from django.db import models

class Story(models.Model):
    id = models.IntegerField(primary_key=True)
    news_type = models.CharField(max_length=255,null=True)
    category_id = models.CharField(max_length=255,null=True)
    title = models.CharField(max_length=255,null=True)
    created = models.DateTimeField(null=True)
    author = models.CharField(max_length=255, null=True)
    author_title = models.CharField(max_length=255, null=True)
    image_caption = models.TextField(null=True)
    image_credit = models.CharField(max_length=255,null=True)
    image_full_url = models.CharField(max_length=255,null=True)
    body = models.TextField(null=True)
    summary = models.TextField(null=True)
    video_id = models.CharField(max_length=255,null=True)
    external_url = models.CharField(max_length=255,null=True)
    order = models.IntegerField(null=True)

class StoryFactBox(models.Model):
    story = models.ForeignKey('Story', null = True)
    body = models.TextField()

class StoryKeyword(models.Model):
    story = models.ForeignKey('Story', null = True)
    keyword = models.CharField(max_length=255)

What schema changes does models.ForeignKey('Story', null = True) cause to happen?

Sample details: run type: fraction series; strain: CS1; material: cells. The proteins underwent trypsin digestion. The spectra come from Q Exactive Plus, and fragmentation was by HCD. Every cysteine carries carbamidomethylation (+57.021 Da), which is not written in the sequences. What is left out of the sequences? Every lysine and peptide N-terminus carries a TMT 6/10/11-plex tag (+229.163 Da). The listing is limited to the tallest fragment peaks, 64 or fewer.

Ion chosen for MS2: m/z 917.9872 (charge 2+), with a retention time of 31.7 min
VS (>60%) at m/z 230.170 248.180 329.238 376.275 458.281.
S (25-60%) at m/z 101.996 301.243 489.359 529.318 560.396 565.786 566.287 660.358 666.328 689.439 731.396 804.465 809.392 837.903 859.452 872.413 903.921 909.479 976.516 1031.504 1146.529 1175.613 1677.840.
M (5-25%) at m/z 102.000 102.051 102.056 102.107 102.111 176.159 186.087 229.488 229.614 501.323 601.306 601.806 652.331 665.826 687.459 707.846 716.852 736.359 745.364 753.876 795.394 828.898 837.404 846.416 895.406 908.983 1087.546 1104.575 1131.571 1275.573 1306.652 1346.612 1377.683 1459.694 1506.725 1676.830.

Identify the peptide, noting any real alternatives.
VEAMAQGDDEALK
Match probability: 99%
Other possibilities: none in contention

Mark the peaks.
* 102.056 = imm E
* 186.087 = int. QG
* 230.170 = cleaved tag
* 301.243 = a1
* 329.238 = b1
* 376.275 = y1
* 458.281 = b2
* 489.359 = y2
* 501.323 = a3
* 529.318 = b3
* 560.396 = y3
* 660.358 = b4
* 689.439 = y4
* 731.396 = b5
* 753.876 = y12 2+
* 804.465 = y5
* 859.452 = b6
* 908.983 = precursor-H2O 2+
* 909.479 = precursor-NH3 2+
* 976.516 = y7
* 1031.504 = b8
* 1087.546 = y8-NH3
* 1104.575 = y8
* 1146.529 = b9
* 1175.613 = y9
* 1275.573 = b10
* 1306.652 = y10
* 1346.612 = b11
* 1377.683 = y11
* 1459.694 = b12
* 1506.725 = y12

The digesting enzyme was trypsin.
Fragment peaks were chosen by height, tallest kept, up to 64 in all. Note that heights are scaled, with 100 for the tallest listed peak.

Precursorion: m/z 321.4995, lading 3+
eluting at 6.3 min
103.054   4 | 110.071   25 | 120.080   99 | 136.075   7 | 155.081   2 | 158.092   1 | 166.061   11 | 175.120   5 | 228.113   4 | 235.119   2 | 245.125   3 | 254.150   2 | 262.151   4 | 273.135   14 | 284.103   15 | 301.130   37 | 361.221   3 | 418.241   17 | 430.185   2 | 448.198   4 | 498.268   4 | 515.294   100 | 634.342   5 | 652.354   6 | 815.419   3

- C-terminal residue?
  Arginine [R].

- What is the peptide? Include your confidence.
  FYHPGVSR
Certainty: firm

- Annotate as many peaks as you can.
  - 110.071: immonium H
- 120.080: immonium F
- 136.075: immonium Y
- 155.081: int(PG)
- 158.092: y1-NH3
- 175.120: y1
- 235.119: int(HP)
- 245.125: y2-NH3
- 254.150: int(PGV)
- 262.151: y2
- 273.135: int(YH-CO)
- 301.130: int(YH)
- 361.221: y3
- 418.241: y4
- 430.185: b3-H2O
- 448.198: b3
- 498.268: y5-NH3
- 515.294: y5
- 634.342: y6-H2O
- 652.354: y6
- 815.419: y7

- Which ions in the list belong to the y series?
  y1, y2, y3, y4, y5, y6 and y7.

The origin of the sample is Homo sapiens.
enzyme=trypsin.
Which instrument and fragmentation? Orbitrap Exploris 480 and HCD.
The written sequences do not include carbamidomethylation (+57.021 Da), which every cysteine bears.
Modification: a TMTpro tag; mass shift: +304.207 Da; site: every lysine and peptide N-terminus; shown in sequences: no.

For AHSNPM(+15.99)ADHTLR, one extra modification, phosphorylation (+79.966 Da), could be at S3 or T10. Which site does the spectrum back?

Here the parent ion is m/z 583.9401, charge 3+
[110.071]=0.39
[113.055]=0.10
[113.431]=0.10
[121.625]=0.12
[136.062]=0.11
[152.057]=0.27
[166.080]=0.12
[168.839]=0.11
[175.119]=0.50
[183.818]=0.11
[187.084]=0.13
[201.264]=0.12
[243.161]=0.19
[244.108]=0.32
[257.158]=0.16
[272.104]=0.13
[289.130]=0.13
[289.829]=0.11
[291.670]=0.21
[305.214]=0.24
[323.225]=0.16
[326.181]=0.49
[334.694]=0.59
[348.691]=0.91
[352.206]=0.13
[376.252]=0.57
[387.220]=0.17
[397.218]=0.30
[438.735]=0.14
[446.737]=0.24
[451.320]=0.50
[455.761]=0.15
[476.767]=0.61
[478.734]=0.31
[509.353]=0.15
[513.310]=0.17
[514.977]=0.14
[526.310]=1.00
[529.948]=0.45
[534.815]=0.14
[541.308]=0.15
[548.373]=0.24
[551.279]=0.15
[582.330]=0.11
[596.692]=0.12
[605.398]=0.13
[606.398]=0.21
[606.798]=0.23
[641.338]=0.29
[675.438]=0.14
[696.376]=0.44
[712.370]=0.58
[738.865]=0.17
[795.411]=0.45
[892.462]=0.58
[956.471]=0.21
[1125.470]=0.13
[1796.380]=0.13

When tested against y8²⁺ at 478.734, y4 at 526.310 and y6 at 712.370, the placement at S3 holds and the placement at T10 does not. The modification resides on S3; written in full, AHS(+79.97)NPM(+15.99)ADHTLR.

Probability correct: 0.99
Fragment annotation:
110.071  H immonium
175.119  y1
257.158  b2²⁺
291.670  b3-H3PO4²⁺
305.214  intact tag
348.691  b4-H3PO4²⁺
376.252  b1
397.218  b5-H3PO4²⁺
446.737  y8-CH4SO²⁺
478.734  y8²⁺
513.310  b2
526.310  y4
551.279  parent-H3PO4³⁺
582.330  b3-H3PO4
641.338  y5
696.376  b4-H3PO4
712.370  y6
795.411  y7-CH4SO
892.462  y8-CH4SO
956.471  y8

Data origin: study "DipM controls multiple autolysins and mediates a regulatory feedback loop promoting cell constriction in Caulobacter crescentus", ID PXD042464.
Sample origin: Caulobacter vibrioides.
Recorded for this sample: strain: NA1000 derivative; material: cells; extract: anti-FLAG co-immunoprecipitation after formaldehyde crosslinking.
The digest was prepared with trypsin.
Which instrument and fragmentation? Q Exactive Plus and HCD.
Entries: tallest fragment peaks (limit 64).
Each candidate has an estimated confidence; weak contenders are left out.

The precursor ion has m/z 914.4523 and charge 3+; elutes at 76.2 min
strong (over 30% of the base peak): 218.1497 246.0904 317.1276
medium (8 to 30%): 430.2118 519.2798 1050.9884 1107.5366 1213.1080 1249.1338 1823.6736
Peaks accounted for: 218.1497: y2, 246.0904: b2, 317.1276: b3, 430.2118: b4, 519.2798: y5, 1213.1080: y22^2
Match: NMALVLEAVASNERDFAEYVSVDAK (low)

I am reading from the docs:

I want to use remove() and clear() and this is part of documentation.

In order to prevent database inconsistency, this method only exists on ForeignKey objects where null=True. If the related field can't be set to None (NULL), then an object can't be removed from a relation without being added to another. In the above example, removing e from b.entry_set() is equivalent to doing e.blog = None, and because the blog ForeignKey doesn't have null=True, this is invalid.


It causes no changes to the schema (just clarifying it only creates tables, doesn't modify), but upon syncdb, would create SQL statements without NOT NULL.

You can check the SQL output of the table definitions via python manage.py sqlall my_app and see for yourself!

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